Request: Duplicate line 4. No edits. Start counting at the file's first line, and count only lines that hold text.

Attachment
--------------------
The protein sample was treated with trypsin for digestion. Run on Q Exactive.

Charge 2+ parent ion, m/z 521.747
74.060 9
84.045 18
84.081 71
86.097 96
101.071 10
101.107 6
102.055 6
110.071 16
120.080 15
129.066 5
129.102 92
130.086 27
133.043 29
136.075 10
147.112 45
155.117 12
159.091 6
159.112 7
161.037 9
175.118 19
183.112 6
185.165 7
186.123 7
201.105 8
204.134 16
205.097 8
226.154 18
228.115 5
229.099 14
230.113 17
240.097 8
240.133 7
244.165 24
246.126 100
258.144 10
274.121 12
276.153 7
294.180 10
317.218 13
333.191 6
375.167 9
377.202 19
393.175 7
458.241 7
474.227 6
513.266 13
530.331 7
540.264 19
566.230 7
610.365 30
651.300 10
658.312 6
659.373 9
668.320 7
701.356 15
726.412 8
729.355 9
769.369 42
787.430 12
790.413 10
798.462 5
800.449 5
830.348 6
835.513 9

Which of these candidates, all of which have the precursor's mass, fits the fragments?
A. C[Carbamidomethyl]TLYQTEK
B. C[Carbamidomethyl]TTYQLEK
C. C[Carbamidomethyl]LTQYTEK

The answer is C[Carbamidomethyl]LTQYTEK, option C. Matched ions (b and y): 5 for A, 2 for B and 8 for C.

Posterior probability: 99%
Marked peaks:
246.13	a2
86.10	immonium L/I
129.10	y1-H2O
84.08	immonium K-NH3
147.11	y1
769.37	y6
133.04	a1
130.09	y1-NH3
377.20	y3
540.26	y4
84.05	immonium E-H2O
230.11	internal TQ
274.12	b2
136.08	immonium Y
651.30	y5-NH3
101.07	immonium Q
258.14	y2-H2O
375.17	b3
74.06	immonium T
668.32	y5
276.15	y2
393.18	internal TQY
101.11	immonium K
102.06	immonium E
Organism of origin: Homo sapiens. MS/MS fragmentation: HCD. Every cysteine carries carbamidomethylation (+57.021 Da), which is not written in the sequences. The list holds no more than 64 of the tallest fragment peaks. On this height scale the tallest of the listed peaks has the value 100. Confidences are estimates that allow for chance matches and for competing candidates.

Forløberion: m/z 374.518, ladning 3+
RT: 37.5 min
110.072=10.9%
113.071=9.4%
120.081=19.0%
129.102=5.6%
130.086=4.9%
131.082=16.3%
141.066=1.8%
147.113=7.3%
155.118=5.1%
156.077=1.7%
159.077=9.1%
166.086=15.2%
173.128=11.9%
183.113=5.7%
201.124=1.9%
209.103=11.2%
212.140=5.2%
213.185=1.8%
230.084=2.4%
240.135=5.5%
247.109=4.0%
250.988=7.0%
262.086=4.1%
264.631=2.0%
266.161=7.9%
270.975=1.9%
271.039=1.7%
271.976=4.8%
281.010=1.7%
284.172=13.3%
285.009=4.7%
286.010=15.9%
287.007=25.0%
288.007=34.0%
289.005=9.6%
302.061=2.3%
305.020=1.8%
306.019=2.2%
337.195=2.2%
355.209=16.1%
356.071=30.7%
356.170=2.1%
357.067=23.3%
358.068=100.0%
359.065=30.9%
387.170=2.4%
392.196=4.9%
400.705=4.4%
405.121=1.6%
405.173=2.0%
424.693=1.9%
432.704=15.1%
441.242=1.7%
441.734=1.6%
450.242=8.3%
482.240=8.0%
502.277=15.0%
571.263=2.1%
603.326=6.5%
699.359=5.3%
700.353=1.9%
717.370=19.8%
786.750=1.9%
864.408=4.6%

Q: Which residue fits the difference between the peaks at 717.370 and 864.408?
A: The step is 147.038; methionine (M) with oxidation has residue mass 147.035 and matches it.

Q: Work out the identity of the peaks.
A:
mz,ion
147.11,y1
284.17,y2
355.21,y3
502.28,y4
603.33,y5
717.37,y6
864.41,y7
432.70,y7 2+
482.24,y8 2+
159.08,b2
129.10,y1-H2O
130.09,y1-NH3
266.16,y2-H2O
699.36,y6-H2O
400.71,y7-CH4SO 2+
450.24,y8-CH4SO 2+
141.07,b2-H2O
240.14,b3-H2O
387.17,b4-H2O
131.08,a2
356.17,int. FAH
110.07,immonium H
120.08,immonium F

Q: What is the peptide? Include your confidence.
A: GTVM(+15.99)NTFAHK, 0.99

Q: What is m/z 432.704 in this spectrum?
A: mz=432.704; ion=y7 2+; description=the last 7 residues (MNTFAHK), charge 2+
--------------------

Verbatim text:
84.045 18